At times chickens can present many challenges. Like most animals we can’t ask them what wrong we can only intuit based on our previous experiences.
I find that sick and injured chickens are probably the most challenging of situations followed by rescuing late season baby chicks, with their momma.
Two of the Cochin/Phoenix rooster babies pecking at a snack on the log.
I fell into raising five, 2-week-old rescued Cochin/Phoenix chicks with the momma when my husband’s co-worker needed to find a home for them. We had just finished building our new coop and run and thought when we were invited to come and pick up some chicks, we thought were getting 8 to 9 month old spring born chicks. But that turned out to not be the case. When we got to his friend’s house he had a Cochin momma hen and her five, two week old Cochin/Phoenix chicks already in a box ready to go home with us. Opps!
I have raised day old chicks in a brooder previously so I initially though, just how much harder could raising these chicks be?
Momma Clover and all five of her babies play around my legs.
I found out it was a bit more taxing than I had bargained for. In my Internet search I had some trouble finding information on raising late season chicks. There seems to be a lot of information about picking out a brooder, what temperature to keep babies at, what to feed them and so on but I found nothing about raising fall born chicks with their mother. And LATE fall chicks to boot. I soon realized that I was going to need some help.
Two babies having a conversation in the sunshine.
STEP 01: How to Help Acclimate Chicks to Their New Home:
We picked our chickens up late in the day so we could put them into the coop almost at dusk. We slid them into the coop in the same box we picked them up in and left the top open and cut a good size opening so they could get out if necessary. I checked them at first light the next morning to make sure everyone was okay. I quietly put out their food and water left them alone to get us to the new pen. So far so good.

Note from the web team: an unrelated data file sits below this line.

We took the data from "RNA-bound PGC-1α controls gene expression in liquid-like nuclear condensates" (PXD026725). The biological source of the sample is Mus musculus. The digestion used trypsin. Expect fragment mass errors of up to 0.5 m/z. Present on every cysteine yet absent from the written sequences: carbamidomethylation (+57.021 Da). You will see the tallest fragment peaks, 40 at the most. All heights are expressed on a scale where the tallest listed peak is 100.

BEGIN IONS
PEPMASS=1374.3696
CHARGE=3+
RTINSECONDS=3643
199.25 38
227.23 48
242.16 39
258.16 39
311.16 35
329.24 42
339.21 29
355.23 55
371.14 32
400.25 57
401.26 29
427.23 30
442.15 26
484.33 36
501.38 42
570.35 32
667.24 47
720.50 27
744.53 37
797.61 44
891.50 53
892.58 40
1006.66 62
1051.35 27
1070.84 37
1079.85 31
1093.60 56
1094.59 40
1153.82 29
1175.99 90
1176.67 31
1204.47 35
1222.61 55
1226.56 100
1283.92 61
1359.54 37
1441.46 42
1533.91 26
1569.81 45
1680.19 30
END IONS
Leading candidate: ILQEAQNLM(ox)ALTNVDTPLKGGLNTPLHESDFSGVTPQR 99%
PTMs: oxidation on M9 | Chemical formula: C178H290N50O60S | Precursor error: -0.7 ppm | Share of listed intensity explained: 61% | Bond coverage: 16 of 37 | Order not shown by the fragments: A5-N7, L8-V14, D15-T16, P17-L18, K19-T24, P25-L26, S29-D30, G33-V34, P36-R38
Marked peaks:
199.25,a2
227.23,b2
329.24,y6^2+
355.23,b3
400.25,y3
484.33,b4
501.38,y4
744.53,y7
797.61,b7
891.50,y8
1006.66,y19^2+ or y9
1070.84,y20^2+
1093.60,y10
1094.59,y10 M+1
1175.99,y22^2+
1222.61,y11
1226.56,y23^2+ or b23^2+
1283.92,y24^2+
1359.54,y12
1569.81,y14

STEP 02: Don’t Expect Too Much From Chicks for a Few Weeks:
While I watched them carefully, and I fed them well, I pretty much left them alone socially at first. I knew that it can be stressful to move chickens and I wanted them to have an opportunity to learn about their new home, and me, with the least amount of stress possible. I kept our dog, Sassy, inside when I was outside with the chickens for the first three weeks and then introduced them very slowly.
Sassy meeting the chickens for the first time.
STEP 03: Expect to Teach Them More Than You Might Imagine:
While these chicks followed their mother everywhere and did whatever she did, I did not expect to have to teach these chicks how to eat from a chicken feeder or drink from a waterer, but I did. It turned out that in their former home this brood had lived in a structure that sat right on the ground, spent their days free ranging and eating only cracked corn thrown onto the ground or whatever they could scrounge at the ground level. I bought a galvanized chicken feeder and starter food for growing chicks and converted them to it a step at a time. As a result they began to grow quickly and they began to feather out as like they should be. Momma hen was a different story though. She was not quite flexible enough to try new foods like kitchen scraps, sunflowers seeds, scratch bird feed, and cut up apples or most anything I tried throwing onto the ground. I wanted both to give them some variety and to be assured that the babies would be more adventuresome in their eating patterns. To this day Momma Clover really only wants cracked corn and meal worms! Boring!